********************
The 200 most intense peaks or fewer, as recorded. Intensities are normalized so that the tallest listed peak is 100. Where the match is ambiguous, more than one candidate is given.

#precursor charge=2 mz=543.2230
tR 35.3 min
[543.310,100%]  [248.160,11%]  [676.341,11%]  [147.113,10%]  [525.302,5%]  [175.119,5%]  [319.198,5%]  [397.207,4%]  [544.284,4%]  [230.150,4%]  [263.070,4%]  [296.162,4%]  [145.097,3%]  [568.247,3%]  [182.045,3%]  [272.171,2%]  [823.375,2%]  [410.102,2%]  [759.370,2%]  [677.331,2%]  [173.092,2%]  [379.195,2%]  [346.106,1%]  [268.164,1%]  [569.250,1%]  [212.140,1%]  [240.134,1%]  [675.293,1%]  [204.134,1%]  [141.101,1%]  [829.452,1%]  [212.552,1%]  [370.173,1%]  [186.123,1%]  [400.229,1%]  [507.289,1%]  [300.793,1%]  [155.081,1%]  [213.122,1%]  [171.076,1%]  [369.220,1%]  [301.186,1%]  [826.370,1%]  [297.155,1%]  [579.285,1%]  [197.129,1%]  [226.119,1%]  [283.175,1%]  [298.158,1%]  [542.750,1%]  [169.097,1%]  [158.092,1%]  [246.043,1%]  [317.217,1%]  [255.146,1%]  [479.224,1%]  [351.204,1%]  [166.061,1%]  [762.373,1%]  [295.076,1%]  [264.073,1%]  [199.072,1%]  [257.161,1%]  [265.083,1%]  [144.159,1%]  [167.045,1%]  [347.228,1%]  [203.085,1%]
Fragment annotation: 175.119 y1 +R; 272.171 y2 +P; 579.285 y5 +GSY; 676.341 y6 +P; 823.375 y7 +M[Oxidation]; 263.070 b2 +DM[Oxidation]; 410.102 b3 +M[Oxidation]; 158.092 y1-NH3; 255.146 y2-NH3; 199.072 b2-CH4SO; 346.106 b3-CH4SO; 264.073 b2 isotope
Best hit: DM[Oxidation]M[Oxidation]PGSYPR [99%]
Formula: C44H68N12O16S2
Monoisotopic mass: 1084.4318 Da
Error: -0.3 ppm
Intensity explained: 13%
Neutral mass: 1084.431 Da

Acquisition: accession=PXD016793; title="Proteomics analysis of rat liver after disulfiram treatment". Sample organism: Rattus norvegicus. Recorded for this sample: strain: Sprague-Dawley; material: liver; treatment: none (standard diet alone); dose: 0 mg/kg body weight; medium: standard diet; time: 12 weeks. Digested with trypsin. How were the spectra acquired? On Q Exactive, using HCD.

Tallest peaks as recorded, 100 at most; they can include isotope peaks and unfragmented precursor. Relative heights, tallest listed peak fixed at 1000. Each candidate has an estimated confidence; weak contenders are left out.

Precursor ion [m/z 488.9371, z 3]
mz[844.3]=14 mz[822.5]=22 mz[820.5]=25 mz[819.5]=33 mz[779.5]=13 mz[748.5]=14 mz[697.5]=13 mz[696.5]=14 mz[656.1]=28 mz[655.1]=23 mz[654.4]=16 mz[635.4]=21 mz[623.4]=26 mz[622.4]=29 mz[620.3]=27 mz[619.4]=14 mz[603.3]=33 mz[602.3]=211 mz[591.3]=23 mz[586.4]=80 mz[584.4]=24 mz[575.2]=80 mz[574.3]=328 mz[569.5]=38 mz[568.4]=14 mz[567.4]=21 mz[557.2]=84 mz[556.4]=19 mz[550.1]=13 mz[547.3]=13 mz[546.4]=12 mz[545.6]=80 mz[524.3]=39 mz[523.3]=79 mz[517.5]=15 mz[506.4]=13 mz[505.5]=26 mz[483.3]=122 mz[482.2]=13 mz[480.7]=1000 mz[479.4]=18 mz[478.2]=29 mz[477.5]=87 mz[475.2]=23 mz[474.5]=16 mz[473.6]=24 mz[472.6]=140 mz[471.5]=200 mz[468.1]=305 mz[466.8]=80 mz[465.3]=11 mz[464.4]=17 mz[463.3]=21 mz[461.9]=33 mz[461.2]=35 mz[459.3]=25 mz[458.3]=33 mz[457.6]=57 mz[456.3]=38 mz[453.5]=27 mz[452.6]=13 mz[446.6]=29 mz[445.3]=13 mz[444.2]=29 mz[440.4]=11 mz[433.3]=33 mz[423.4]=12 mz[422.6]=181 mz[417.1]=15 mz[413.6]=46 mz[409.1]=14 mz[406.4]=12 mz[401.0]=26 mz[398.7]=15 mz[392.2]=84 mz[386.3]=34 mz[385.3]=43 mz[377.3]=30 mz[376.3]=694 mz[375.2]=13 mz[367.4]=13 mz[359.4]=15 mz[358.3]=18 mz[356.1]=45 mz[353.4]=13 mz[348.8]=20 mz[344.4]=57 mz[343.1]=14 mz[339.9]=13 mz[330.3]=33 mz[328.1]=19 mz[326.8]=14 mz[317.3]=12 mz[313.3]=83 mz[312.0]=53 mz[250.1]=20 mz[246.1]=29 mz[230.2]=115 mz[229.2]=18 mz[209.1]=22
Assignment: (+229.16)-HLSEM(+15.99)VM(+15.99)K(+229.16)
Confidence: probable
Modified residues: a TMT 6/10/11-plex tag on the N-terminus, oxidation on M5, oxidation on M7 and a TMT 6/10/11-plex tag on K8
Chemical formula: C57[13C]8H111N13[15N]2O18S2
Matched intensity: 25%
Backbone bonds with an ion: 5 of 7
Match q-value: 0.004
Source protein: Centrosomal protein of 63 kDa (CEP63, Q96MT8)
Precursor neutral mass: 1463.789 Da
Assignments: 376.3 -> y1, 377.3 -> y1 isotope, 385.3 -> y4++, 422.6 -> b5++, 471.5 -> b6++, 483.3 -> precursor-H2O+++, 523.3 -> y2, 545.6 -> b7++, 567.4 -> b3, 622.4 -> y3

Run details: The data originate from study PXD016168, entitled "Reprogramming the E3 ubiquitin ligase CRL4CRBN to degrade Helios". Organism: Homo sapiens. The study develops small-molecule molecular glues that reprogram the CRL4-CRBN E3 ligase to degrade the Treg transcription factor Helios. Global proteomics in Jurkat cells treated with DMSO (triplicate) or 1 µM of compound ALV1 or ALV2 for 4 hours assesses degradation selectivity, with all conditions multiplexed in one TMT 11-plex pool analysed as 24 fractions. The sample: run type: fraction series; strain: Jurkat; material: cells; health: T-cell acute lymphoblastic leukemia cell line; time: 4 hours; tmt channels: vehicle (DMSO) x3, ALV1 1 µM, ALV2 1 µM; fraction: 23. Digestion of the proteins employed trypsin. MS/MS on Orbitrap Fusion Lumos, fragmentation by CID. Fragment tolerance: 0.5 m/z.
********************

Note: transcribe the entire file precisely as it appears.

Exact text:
The 200 most intense peaks or fewer, as recorded. Intensities are normalized so that the tallest listed peak is 100. Where the match is ambiguous, more than one candidate is given.

#precursor charge=2 mz=543.2230
tR 35.3 min
[543.310,100%]  [248.160,11%]  [676.341,11%]  [147.113,10%]  [525.302,5%]  [175.119,5%]  [319.198,5%]  [397.207,4%]  [544.284,4%]  [230.150,4%]  [263.070,4%]  [296.162,4%]  [145.097,3%]  [568.247,3%]  [182.045,3%]  [272.171,2%]  [823.375,2%]  [410.102,2%]  [759.370,2%]  [677.331,2%]  [173.092,2%]  [379.195,2%]  [346.106,1%]  [268.164,1%]  [569.250,1%]  [212.140,1%]  [240.134,1%]  [675.293,1%]  [204.134,1%]  [141.101,1%]  [829.452,1%]  [212.552,1%]  [370.173,1%]  [186.123,1%]  [400.229,1%]  [507.289,1%]  [300.793,1%]  [155.081,1%]  [213.122,1%]  [171.076,1%]  [369.220,1%]  [301.186,1%]  [826.370,1%]  [297.155,1%]  [579.285,1%]  [197.129,1%]  [226.119,1%]  [283.175,1%]  [298.158,1%]  [542.750,1%]  [169.097,1%]  [158.092,1%]  [246.043,1%]  [317.217,1%]  [255.146,1%]  [479.224,1%]  [351.204,1%]  [166.061,1%]  [762.373,1%]  [295.076,1%]  [264.073,1%]  [199.072,1%]  [257.161,1%]  [265.083,1%]  [144.159,1%]  [167.045,1%]  [347.228,1%]  [203.085,1%]
Fragment annotation: 175.119 y1 +R; 272.171 y2 +P; 579.285 y5 +GSY; 676.341 y6 +P; 823.375 y7 +M[Oxidation]; 263.070 b2 +DM[Oxidation]; 410.102 b3 +M[Oxidation]; 158.092 y1-NH3; 255.146 y2-NH3; 199.072 b2-CH4SO; 346.106 b3-CH4SO; 264.073 b2 isotope
Best hit: DM[Oxidation]M[Oxidation]PGSYPR [99%]
Formula: C44H68N12O16S2
Monoisotopic mass: 1084.4318 Da
Error: -0.3 ppm
Intensity explained: 13%
Neutral mass: 1084.431 Da

Acquisition: accession=PXD016793; title="Proteomics analysis of rat liver after disulfiram treatment". Sample organism: Rattus norvegicus. Recorded for this sample: strain: Sprague-Dawley; material: liver; treatment: none (standard diet alone); dose: 0 mg/kg body weight; medium: standard diet; time: 12 weeks. Digested with trypsin. How were the spectra acquired? On Q Exactive, using HCD.

Tallest peaks as recorded, 100 at most; they can include isotope peaks and unfragmented precursor. Relative heights, tallest listed peak fixed at 1000. Each candidate has an estimated confidence; weak contenders are left out.

Precursor ion [m/z 488.9371, z 3]
mz[844.3]=14 mz[822.5]=22 mz[820.5]=25 mz[819.5]=33 mz[779.5]=13 mz[748.5]=14 mz[697.5]=13 mz[696.5]=14 mz[656.1]=28 mz[655.1]=23 mz[654.4]=16 mz[635.4]=21 mz[623.4]=26 mz[622.4]=29 mz[620.3]=27 mz[619.4]=14 mz[603.3]=33 mz[602.3]=211 mz[591.3]=23 mz[586.4]=80 mz[584.4]=24 mz[575.2]=80 mz[574.3]=328 mz[569.5]=38 mz[568.4]=14 mz[567.4]=21 mz[557.2]=84 mz[556.4]=19 mz[550.1]=13 mz[547.3]=13 mz[546.4]=12 mz[545.6]=80 mz[524.3]=39 mz[523.3]=79 mz[517.5]=15 mz[506.4]=13 mz[505.5]=26 mz[483.3]=122 mz[482.2]=13 mz[480.7]=1000 mz[479.4]=18 mz[478.2]=29 mz[477.5]=87 mz[475.2]=23 mz[474.5]=16 mz[473.6]=24 mz[472.6]=140 mz[471.5]=200 mz[468.1]=305 mz[466.8]=80 mz[465.3]=11 mz[464.4]=17 mz[463.3]=21 mz[461.9]=33 mz[461.2]=35 mz[459.3]=25 mz[458.3]=33 mz[457.6]=57 mz[456.3]=38 mz[453.5]=27 mz[452.6]=13 mz[446.6]=29 mz[445.3]=13 mz[444.2]=29 mz[440.4]=11 mz[433.3]=33 mz[423.4]=12 mz[422.6]=181 mz[417.1]=15 mz[413.6]=46 mz[409.1]=14 mz[406.4]=12 mz[401.0]=26 mz[398.7]=15 mz[392.2]=84 mz[386.3]=34 mz[385.3]=43 mz[377.3]=30 mz[376.3]=694 mz[375.2]=13 mz[367.4]=13 mz[359.4]=15 mz[358.3]=18 mz[356.1]=45 mz[353.4]=13 mz[348.8]=20 mz[344.4]=57 mz[343.1]=14 mz[339.9]=13 mz[330.3]=33 mz[328.1]=19 mz[326.8]=14 mz[317.3]=12 mz[313.3]=83 mz[312.0]=53 mz[250.1]=20 mz[246.1]=29 mz[230.2]=115 mz[229.2]=18 mz[209.1]=22
Assignment: (+229.16)-HLSEM(+15.99)VM(+15.99)K(+229.16)
Confidence: probable
Modified residues: a TMT 6/10/11-plex tag on the N-terminus, oxidation on M5, oxidation on M7 and a TMT 6/10/11-plex tag on K8
Chemical formula: C57[13C]8H111N13[15N]2O18S2
Matched intensity: 25%
Backbone bonds with an ion: 5 of 7
Match q-value: 0.004
Source protein: Centrosomal protein of 63 kDa (CEP63, Q96MT8)
Precursor neutral mass: 1463.789 Da
Assignments: 376.3 -> y1, 377.3 -> y1 isotope, 385.3 -> y4++, 422.6 -> b5++, 471.5 -> b6++, 483.3 -> precursor-H2O+++, 523.3 -> y2, 545.6 -> b7++, 567.4 -> b3, 622.4 -> y3

Run details: The data originate from study PXD016168, entitled "Reprogramming the E3 ubiquitin ligase CRL4CRBN to degrade Helios". Organism: Homo sapiens. The study develops small-molecule molecular glues that reprogram the CRL4-CRBN E3 ligase to degrade the Treg transcription factor Helios. Global proteomics in Jurkat cells treated with DMSO (triplicate) or 1 µM of compound ALV1 or ALV2 for 4 hours assesses degradation selectivity, with all conditions multiplexed in one TMT 11-plex pool analysed as 24 fractions. The sample: run type: fraction series; strain: Jurkat; material: cells; health: T-cell acute lymphoblastic leukemia cell line; time: 4 hours; tmt channels: vehicle (DMSO) x3, ALV1 1 µM, ALV2 1 µM; fraction: 23. Digestion of the proteins employed trypsin. MS/MS on Orbitrap Fusion Lumos, fragmentation by CID. Fragment tolerance: 0.5 m/z.